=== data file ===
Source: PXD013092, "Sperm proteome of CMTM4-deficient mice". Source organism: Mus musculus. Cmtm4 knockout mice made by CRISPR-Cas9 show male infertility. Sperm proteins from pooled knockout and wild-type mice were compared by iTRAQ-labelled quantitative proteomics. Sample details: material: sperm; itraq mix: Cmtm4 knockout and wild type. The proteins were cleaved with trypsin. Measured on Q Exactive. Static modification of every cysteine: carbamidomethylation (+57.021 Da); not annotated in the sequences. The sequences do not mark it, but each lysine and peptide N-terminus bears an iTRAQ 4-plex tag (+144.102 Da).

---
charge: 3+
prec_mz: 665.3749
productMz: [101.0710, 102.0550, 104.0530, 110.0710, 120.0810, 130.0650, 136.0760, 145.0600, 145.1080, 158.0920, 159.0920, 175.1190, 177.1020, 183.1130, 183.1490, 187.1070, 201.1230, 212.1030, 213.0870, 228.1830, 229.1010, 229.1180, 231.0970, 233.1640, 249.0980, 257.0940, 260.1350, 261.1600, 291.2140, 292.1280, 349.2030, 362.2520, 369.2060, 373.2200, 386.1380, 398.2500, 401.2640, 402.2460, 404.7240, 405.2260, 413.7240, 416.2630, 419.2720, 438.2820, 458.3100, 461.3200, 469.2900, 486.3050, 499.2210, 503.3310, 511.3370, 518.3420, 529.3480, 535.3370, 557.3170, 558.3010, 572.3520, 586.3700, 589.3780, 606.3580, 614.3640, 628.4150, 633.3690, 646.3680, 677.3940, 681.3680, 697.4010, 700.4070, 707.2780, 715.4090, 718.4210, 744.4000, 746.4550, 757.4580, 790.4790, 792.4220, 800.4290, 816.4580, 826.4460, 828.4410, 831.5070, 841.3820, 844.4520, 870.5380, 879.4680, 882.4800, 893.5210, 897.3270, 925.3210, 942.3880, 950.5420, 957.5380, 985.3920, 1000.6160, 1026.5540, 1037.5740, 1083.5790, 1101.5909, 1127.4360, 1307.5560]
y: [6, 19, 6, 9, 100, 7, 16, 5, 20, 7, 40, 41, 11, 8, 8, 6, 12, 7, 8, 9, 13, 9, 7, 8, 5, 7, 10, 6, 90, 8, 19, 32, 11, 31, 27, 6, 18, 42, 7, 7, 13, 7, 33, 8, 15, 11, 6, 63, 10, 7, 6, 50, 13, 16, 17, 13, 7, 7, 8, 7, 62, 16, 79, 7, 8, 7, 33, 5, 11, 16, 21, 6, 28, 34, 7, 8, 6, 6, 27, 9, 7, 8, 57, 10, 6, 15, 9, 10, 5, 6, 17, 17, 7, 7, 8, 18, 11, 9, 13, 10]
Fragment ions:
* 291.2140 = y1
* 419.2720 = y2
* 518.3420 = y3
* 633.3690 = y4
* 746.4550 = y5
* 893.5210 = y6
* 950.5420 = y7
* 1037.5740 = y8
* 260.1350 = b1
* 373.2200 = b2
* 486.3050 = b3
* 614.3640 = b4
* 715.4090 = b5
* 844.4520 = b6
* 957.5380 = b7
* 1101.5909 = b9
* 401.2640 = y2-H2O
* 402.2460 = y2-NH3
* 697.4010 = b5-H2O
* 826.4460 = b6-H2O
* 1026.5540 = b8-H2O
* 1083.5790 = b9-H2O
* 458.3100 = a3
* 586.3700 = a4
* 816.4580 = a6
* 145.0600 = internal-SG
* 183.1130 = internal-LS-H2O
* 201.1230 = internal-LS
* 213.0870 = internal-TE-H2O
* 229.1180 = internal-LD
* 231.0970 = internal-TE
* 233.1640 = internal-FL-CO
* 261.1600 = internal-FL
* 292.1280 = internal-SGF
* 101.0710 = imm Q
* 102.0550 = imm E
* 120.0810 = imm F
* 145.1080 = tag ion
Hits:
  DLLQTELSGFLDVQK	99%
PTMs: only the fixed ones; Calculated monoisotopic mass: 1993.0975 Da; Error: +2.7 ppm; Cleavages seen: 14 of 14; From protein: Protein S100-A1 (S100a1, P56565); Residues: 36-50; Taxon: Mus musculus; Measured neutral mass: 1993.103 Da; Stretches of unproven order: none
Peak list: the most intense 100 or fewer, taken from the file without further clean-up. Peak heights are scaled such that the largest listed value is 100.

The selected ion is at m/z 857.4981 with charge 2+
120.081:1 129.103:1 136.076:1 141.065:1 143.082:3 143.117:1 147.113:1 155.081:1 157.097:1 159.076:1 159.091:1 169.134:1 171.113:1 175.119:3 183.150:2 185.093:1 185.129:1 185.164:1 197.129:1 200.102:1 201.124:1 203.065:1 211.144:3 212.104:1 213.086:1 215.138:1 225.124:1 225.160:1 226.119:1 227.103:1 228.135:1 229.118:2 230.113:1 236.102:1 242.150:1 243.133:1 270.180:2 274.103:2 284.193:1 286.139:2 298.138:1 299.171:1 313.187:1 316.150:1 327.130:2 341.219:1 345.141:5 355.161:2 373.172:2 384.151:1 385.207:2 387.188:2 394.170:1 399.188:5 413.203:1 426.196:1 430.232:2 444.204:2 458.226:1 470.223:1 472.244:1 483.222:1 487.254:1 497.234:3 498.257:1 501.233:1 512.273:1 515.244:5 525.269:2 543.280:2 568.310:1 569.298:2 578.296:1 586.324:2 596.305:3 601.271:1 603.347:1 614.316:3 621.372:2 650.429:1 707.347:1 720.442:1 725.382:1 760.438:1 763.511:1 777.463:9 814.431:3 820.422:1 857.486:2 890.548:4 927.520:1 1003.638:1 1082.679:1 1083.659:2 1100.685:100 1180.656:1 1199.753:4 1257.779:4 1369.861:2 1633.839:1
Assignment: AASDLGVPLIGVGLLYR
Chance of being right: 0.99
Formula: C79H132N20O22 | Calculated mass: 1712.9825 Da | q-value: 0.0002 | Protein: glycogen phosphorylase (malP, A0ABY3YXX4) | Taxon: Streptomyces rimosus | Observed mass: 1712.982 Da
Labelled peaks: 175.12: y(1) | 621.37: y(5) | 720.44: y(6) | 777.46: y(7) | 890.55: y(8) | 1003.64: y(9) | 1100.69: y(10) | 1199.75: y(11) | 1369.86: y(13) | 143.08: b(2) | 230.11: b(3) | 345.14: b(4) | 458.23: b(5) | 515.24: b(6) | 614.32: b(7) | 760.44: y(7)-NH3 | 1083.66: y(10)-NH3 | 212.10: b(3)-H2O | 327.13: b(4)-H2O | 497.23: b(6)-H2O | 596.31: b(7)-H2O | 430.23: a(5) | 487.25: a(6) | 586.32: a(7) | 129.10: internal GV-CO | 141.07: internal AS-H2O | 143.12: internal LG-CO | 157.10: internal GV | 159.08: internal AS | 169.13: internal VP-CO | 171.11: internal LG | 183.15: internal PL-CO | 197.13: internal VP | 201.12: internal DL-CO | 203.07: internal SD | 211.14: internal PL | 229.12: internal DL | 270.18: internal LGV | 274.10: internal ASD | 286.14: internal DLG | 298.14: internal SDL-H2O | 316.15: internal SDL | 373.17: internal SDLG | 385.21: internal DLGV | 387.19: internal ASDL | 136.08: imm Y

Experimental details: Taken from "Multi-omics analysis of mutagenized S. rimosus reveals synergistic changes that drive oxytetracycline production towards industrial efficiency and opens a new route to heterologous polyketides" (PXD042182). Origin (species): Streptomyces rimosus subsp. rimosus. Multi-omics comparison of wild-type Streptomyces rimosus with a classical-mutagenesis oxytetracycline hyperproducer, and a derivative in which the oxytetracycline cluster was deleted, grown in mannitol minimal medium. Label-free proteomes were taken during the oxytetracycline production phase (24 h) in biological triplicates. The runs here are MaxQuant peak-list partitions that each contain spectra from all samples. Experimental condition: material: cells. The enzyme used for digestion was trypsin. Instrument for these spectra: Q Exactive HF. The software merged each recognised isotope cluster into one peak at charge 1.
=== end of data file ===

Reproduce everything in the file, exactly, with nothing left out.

Source: PXD013092, "Sperm proteome of CMTM4-deficient mice". Source organism: Mus musculus. Cmtm4 knockout mice made by CRISPR-Cas9 show male infertility. Sperm proteins from pooled knockout and wild-type mice were compared by iTRAQ-labelled quantitative proteomics. Sample details: material: sperm; itraq mix: Cmtm4 knockout and wild type. The proteins were cleaved with trypsin. Measured on Q Exactive. Static modification of every cysteine: carbamidomethylation (+57.021 Da); not annotated in the sequences. The sequences do not mark it, but each lysine and peptide N-terminus bears an iTRAQ 4-plex tag (+144.102 Da).

---
charge: 3+
prec_mz: 665.3749
productMz: [101.0710, 102.0550, 104.0530, 110.0710, 120.0810, 130.0650, 136.0760, 145.0600, 145.1080, 158.0920, 159.0920, 175.1190, 177.1020, 183.1130, 183.1490, 187.1070, 201.1230, 212.1030, 213.0870, 228.1830, 229.1010, 229.1180, 231.0970, 233.1640, 249.0980, 257.0940, 260.1350, 261.1600, 291.2140, 292.1280, 349.2030, 362.2520, 369.2060, 373.2200, 386.1380, 398.2500, 401.2640, 402.2460, 404.7240, 405.2260, 413.7240, 416.2630, 419.2720, 438.2820, 458.3100, 461.3200, 469.2900, 486.3050, 499.2210, 503.3310, 511.3370, 518.3420, 529.3480, 535.3370, 557.3170, 558.3010, 572.3520, 586.3700, 589.3780, 606.3580, 614.3640, 628.4150, 633.3690, 646.3680, 677.3940, 681.3680, 697.4010, 700.4070, 707.2780, 715.4090, 718.4210, 744.4000, 746.4550, 757.4580, 790.4790, 792.4220, 800.4290, 816.4580, 826.4460, 828.4410, 831.5070, 841.3820, 844.4520, 870.5380, 879.4680, 882.4800, 893.5210, 897.3270, 925.3210, 942.3880, 950.5420, 957.5380, 985.3920, 1000.6160, 1026.5540, 1037.5740, 1083.5790, 1101.5909, 1127.4360, 1307.5560]
y: [6, 19, 6, 9, 100, 7, 16, 5, 20, 7, 40, 41, 11, 8, 8, 6, 12, 7, 8, 9, 13, 9, 7, 8, 5, 7, 10, 6, 90, 8, 19, 32, 11, 31, 27, 6, 18, 42, 7, 7, 13, 7, 33, 8, 15, 11, 6, 63, 10, 7, 6, 50, 13, 16, 17, 13, 7, 7, 8, 7, 62, 16, 79, 7, 8, 7, 33, 5, 11, 16, 21, 6, 28, 34, 7, 8, 6, 6, 27, 9, 7, 8, 57, 10, 6, 15, 9, 10, 5, 6, 17, 17, 7, 7, 8, 18, 11, 9, 13, 10]
Fragment ions:
* 291.2140 = y1
* 419.2720 = y2
* 518.3420 = y3
* 633.3690 = y4
* 746.4550 = y5
* 893.5210 = y6
* 950.5420 = y7
* 1037.5740 = y8
* 260.1350 = b1
* 373.2200 = b2
* 486.3050 = b3
* 614.3640 = b4
* 715.4090 = b5
* 844.4520 = b6
* 957.5380 = b7
* 1101.5909 = b9
* 401.2640 = y2-H2O
* 402.2460 = y2-NH3
* 697.4010 = b5-H2O
* 826.4460 = b6-H2O
* 1026.5540 = b8-H2O
* 1083.5790 = b9-H2O
* 458.3100 = a3
* 586.3700 = a4
* 816.4580 = a6
* 145.0600 = internal-SG
* 183.1130 = internal-LS-H2O
* 201.1230 = internal-LS
* 213.0870 = internal-TE-H2O
* 229.1180 = internal-LD
* 231.0970 = internal-TE
* 233.1640 = internal-FL-CO
* 261.1600 = internal-FL
* 292.1280 = internal-SGF
* 101.0710 = imm Q
* 102.0550 = imm E
* 120.0810 = imm F
* 145.1080 = tag ion
Hits:
  DLLQTELSGFLDVQK	99%
PTMs: only the fixed ones; Calculated monoisotopic mass: 1993.0975 Da; Error: +2.7 ppm; Cleavages seen: 14 of 14; From protein: Protein S100-A1 (S100a1, P56565); Residues: 36-50; Taxon: Mus musculus; Measured neutral mass: 1993.103 Da; Stretches of unproven order: none
Peak list: the most intense 100 or fewer, taken from the file without further clean-up. Peak heights are scaled such that the largest listed value is 100.

The selected ion is at m/z 857.4981 with charge 2+
120.081:1 129.103:1 136.076:1 141.065:1 143.082:3 143.117:1 147.113:1 155.081:1 157.097:1 159.076:1 159.091:1 169.134:1 171.113:1 175.119:3 183.150:2 185.093:1 185.129:1 185.164:1 197.129:1 200.102:1 201.124:1 203.065:1 211.144:3 212.104:1 213.086:1 215.138:1 225.124:1 225.160:1 226.119:1 227.103:1 228.135:1 229.118:2 230.113:1 236.102:1 242.150:1 243.133:1 270.180:2 274.103:2 284.193:1 286.139:2 298.138:1 299.171:1 313.187:1 316.150:1 327.130:2 341.219:1 345.141:5 355.161:2 373.172:2 384.151:1 385.207:2 387.188:2 394.170:1 399.188:5 413.203:1 426.196:1 430.232:2 444.204:2 458.226:1 470.223:1 472.244:1 483.222:1 487.254:1 497.234:3 498.257:1 501.233:1 512.273:1 515.244:5 525.269:2 543.280:2 568.310:1 569.298:2 578.296:1 586.324:2 596.305:3 601.271:1 603.347:1 614.316:3 621.372:2 650.429:1 707.347:1 720.442:1 725.382:1 760.438:1 763.511:1 777.463:9 814.431:3 820.422:1 857.486:2 890.548:4 927.520:1 1003.638:1 1082.679:1 1083.659:2 1100.685:100 1180.656:1 1199.753:4 1257.779:4 1369.861:2 1633.839:1
Assignment: AASDLGVPLIGVGLLYR
Chance of being right: 0.99
Formula: C79H132N20O22 | Calculated mass: 1712.9825 Da | q-value: 0.0002 | Protein: glycogen phosphorylase (malP, A0ABY3YXX4) | Taxon: Streptomyces rimosus | Observed mass: 1712.982 Da
Labelled peaks: 175.12: y(1) | 621.37: y(5) | 720.44: y(6) | 777.46: y(7) | 890.55: y(8) | 1003.64: y(9) | 1100.69: y(10) | 1199.75: y(11) | 1369.86: y(13) | 143.08: b(2) | 230.11: b(3) | 345.14: b(4) | 458.23: b(5) | 515.24: b(6) | 614.32: b(7) | 760.44: y(7)-NH3 | 1083.66: y(10)-NH3 | 212.10: b(3)-H2O | 327.13: b(4)-H2O | 497.23: b(6)-H2O | 596.31: b(7)-H2O | 430.23: a(5) | 487.25: a(6) | 586.32: a(7) | 129.10: internal GV-CO | 141.07: internal AS-H2O | 143.12: internal LG-CO | 157.10: internal GV | 159.08: internal AS | 169.13: internal VP-CO | 171.11: internal LG | 183.15: internal PL-CO | 197.13: internal VP | 201.12: internal DL-CO | 203.07: internal SD | 211.14: internal PL | 229.12: internal DL | 270.18: internal LGV | 274.10: internal ASD | 286.14: internal DLG | 298.14: internal SDL-H2O | 316.15: internal SDL | 373.17: internal SDLG | 385.21: internal DLGV | 387.19: internal ASDL | 136.08: imm Y

Experimental details: Taken from "Multi-omics analysis of mutagenized S. rimosus reveals synergistic changes that drive oxytetracycline production towards industrial efficiency and opens a new route to heterologous polyketides" (PXD042182). Origin (species): Streptomyces rimosus subsp. rimosus. Multi-omics comparison of wild-type Streptomyces rimosus with a classical-mutagenesis oxytetracycline hyperproducer, and a derivative in which the oxytetracycline cluster was deleted, grown in mannitol minimal medium. Label-free proteomes were taken during the oxytetracycline production phase (24 h) in biological triplicates. The runs here are MaxQuant peak-list partitions that each contain spectra from all samples. Experimental condition: material: cells. The enzyme used for digestion was trypsin. Instrument for these spectra: Q Exactive HF. The software merged each recognised isotope cluster into one peak at charge 1.